He also made several corrections and improvements to Bhaskara’s Siddhanta, using only the naked eye, besides developing his own new instruments. His book Siddhanta Darpana, with 2,500 slokas, was published by PC Ray.
He is the only jyotishaacharya of whom we have a genuine portrait picture. The Bhubaneswar observatory is named after him.
Sir William Jones, judge of the Supreme court of Bengal, founder of the Asiatic Society of Bengal, discoverer of the Indo-European family of languages, translator of Manu Smriti and Shakuntalam into Sanskrit, rediscoverer of Pataliputra, ad infinitum, also declared that India gave the world algebra.
Why we learn in school about FaHien and Hiuen Tsang, al Beruni and ibn Batuta, but nothing of this giant of Indian scholarship, I’ll never know.
Some of us Indians possess the same myopic prejudice against such European stalwarts as the haughty colonialists did of us lesser Indians. It may also be cognitive dissonance.
The Asiatic Society and such similar institutions like the Madras Literary Society produced extraordinary scholarship about several aspects of Indian history and culture, including astronomy and mathematics.
Henry Thomas Colebrooke, George Thibaut, John Playfair, Burnell, Burgess, and such other European scholars translated, analyzed and compiled the history of Indian sciences and exposed them to the world.
Charles Whish, and his collaborators John Warren and George Hyne played a significant role in bringing to light the Kerala school in the early nineteenth century. This was also the period when English effectively replaced Sanskrit as the primary language of science in India.
The spectacular advances brought about by the Industrial revolution, and subsequent scientific advances in Europe, and the corresponding rise of European intellectual and military supremacy, drowned out the accomplishments of Indians in the past (and other cultures as well).
The rest of the world is catching up in application of technology, but is stall far behind in the curiosity and spirit that drove discoveries and inventions. That is now changing.
European orientalists did not work in isolation. Indian pandits, like Sudhakara Dwivedi, Chidambaram Iyer, and numerous others helped translate Sanskrit texts into English, French and other languages.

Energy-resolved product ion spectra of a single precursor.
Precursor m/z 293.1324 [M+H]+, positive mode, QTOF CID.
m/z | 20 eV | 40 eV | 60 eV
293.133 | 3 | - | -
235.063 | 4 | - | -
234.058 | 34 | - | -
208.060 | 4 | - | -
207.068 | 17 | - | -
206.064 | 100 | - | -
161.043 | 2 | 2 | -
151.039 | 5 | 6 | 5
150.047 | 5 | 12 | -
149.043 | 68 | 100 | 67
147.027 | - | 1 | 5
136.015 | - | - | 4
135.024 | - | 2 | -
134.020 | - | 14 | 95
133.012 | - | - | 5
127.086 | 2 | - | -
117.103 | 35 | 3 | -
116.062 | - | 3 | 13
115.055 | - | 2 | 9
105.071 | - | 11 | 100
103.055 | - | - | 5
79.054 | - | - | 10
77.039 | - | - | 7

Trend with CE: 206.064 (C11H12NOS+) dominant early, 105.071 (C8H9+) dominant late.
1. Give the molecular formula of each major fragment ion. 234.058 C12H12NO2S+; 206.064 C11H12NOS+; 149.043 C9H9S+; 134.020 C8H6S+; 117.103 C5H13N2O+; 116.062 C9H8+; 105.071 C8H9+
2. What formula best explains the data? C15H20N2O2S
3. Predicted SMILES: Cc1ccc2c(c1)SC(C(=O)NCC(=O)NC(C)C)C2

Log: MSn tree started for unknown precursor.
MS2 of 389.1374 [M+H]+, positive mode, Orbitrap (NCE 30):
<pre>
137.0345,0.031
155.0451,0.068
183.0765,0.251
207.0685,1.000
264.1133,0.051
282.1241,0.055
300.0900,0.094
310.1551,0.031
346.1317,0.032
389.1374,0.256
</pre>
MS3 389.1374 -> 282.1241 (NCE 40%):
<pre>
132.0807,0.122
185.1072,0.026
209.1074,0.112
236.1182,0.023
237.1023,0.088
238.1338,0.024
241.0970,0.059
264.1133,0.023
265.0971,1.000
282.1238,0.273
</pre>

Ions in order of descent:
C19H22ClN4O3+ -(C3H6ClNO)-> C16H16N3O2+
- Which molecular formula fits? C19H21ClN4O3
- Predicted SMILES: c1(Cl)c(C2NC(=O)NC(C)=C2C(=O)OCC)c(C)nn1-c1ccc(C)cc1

In the twentieth century, scholars like Bibhutibhushan Dutta and Avdesh Narayan Singh, TS Kuppanna Sastri, KV Sarma, KS Shukla, Rangacharya and others have translated books, and given us various detailed studies of such works also.
Unfortunately, these remain confined to the small community of scientists who know Sanskrit.
In my first essay in these series, I presented a quiz, contrasting our ignorance of Indian scientists and their contributions versus our knowledge of European scientists.
I hope some of these essays have addressed that lacuna: we know a little about Brahmagupta and Nilakantha. There was much science in the investigations of our star gazers than taught of in our philosophy.
I hope it has provoked curiosity about Indian history, especially of science and technology, and a desire to at least seek some of this information, of which we have zero exposure in the public education system.
I hope also that we as a society, try to learn about sciences of various ancient cultures, such as China, Egypt, Olmecs-Mayans, Sumeria, etc. It is fascinating that Mayans independently discovered the zero, but not the place value system, for example. And our 24-hour clock is based on Egyptian astronomy.
I am not a mathematician, an astronomer, or a historian; I don’t know Sanskrit, except for a smattering of vocabulary, especially technical and scientific. If even I can learn enough to write a series like this, what can you not do?